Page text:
At a time when many homeowners are not be happy with their mortgages or the economy, insurers can be proud that their customers are increasingly happy with their homeowners policies.

For the first time in five years, overall satisfaction with homeowners insurance has significantly increased, driven by favorable customer perceptions of the value of their policies, according to the J.D. Power and Associates 2009 National Homeowners Insurance Study, released yesterday.

In its ninth year, the study, based on responses from more than 12,900 homeowners insurance customers collected between April and June 2009, measures customer satisfaction with homeowners insurance companies by examining five key factors: policy offerings, price, billing and payment, interaction and claims. Insurers then are assigned a point total out of 1,000 possible points.

Amica Mutual (842 points) ranked highest for an eighth consecutive year among homeowners insurance companies, performing particularly well in all five factors. Following Amica are Auto-Owners (817 points), Erie Insurance (813 points) and State Farm (805 points). USAA, because it provides insurance only to U.S. military personnel and their families, was not included in the rankings, but achieved a score of 900.

Travelers (735 points), Fireman’s Fund (734 points) and AIG (700 points) were the lowest-rated insurers.

Overall satisfaction with homeowners insurance companies in 2009 averages 773 points, which is a 21-point increase from 2008. J.D. Power says the increase is primarily attributable to substantial improvements in the price, policy offerings and billing and payment factors. In particular, satisfaction with price has improved most notably—increasing by 46 points from 2008.

Contributing further to improved perceptions of policy value are shifts in the perceived prevalence of discounts. The percentage of policyholders who reported receiving discounts increased in 2009 to 84% from 81% in 2008. Of the 27 insurance companies included in the study, 10 have experienced notable increases from 2008 in the proportion of their customers who report getting discounts. Policyholders who received discounts are significantly more satisfied than those who either did not receive discounts, or are unsure of the discounts they received.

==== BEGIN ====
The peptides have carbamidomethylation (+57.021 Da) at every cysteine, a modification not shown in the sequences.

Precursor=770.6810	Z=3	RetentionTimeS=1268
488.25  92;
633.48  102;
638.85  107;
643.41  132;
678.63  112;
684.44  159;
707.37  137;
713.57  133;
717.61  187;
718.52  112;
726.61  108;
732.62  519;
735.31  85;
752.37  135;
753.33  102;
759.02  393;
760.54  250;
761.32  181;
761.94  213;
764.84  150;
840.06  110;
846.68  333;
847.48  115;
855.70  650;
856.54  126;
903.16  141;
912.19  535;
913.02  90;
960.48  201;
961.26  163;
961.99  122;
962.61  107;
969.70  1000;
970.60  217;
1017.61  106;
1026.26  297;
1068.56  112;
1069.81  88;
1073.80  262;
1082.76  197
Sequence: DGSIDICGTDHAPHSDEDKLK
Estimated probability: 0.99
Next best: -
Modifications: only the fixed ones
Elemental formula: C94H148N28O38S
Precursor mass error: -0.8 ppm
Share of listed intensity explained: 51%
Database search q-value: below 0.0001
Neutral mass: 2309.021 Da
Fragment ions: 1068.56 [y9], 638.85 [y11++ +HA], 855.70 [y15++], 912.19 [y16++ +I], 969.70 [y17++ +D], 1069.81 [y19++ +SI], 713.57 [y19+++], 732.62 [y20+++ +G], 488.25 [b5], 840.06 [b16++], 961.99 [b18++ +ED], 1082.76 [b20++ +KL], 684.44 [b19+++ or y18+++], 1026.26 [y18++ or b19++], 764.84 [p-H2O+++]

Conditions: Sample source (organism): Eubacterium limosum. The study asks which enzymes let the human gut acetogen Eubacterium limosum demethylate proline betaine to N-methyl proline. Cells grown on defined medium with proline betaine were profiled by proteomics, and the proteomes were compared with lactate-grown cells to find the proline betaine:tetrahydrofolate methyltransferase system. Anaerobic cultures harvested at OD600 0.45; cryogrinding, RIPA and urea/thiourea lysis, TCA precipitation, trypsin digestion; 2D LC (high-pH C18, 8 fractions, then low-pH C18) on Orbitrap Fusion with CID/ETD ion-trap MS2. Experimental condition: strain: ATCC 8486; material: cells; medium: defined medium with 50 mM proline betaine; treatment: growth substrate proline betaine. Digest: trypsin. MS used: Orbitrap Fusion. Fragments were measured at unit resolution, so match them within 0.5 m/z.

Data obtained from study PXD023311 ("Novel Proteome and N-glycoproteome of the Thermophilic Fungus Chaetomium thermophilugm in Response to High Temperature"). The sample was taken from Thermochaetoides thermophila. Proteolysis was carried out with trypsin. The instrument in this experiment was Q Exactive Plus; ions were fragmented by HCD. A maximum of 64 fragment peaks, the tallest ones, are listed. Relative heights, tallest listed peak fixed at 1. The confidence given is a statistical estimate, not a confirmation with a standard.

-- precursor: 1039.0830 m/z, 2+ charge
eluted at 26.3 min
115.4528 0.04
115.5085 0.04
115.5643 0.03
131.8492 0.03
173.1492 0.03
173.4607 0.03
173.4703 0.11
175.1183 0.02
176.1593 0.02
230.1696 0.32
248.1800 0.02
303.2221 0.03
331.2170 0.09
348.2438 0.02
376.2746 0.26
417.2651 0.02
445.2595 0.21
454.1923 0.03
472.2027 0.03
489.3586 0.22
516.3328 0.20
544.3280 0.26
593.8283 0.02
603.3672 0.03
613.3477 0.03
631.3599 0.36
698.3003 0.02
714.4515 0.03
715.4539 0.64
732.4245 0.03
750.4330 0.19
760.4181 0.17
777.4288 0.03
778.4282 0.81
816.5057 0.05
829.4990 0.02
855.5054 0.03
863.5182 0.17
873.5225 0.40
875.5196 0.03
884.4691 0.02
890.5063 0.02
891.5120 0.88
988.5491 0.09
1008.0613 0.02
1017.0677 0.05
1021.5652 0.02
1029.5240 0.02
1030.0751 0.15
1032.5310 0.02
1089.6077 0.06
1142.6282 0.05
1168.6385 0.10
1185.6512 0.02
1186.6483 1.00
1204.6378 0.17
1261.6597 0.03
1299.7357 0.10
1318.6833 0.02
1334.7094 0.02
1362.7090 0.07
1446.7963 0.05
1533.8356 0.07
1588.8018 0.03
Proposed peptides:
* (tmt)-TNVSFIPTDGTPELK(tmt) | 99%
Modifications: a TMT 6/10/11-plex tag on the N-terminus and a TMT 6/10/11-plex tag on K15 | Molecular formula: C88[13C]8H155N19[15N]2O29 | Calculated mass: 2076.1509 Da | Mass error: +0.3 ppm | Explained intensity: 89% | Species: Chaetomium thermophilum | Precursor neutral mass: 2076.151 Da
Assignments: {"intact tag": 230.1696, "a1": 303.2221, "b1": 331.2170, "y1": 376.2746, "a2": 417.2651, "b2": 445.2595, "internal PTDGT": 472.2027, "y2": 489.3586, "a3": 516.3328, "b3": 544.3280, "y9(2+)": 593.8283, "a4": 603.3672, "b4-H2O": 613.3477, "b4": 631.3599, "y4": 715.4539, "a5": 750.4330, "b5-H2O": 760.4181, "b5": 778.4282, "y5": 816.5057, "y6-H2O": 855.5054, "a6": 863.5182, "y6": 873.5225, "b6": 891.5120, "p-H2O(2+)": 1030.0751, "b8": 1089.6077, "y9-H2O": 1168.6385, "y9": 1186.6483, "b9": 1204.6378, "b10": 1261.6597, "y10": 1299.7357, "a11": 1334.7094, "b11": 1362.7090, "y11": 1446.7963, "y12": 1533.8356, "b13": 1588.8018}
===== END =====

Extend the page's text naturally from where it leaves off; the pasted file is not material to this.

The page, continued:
"To maximize the lift in satisfaction that discounts may bring, insurance companies must clearly inform customers of the number and types of discounts they are receiving," said Jeremy Bowler, senior director of the insurance practice at J.D. Power and Associates. "Even if a customer's policy doesn't change, satisfaction may improve by more than 90 points when they're informed of the discounts they qualify for and are getting, compared with when they have no awareness of the discounts."

The study finds that more than eight in 10 customers report bundling multiple policies with their homeowners insurance company. Satisfaction with insurance companies' policy offerings increases with each additional policy purchased, with satisfaction averaging more than 170 points higher among customers with four or more policies with their insurer, compared with customers who hold only a homeowners policy with their insurance company.

"Keeping homeowners insurance customers well satisfied may pay dividends, as these customers are very likely to purchase additional insurance policies and other financial products from their insurer," said Bowler.

The study also finds that making improvements in overall satisfaction may have a strong positive impact on renewal and recommendation rates. For example, improving overall satisfaction from an average of 750 to 800 may result in a 10- to 15-percentage-point increase in the proportion of customers who say they "definitely will" renew their policies. Similarly, this improvement in satisfaction may also result in a 10- to 15-percentage-point improvement in the number of customers who say they "definitely will" recommend their insurer to others.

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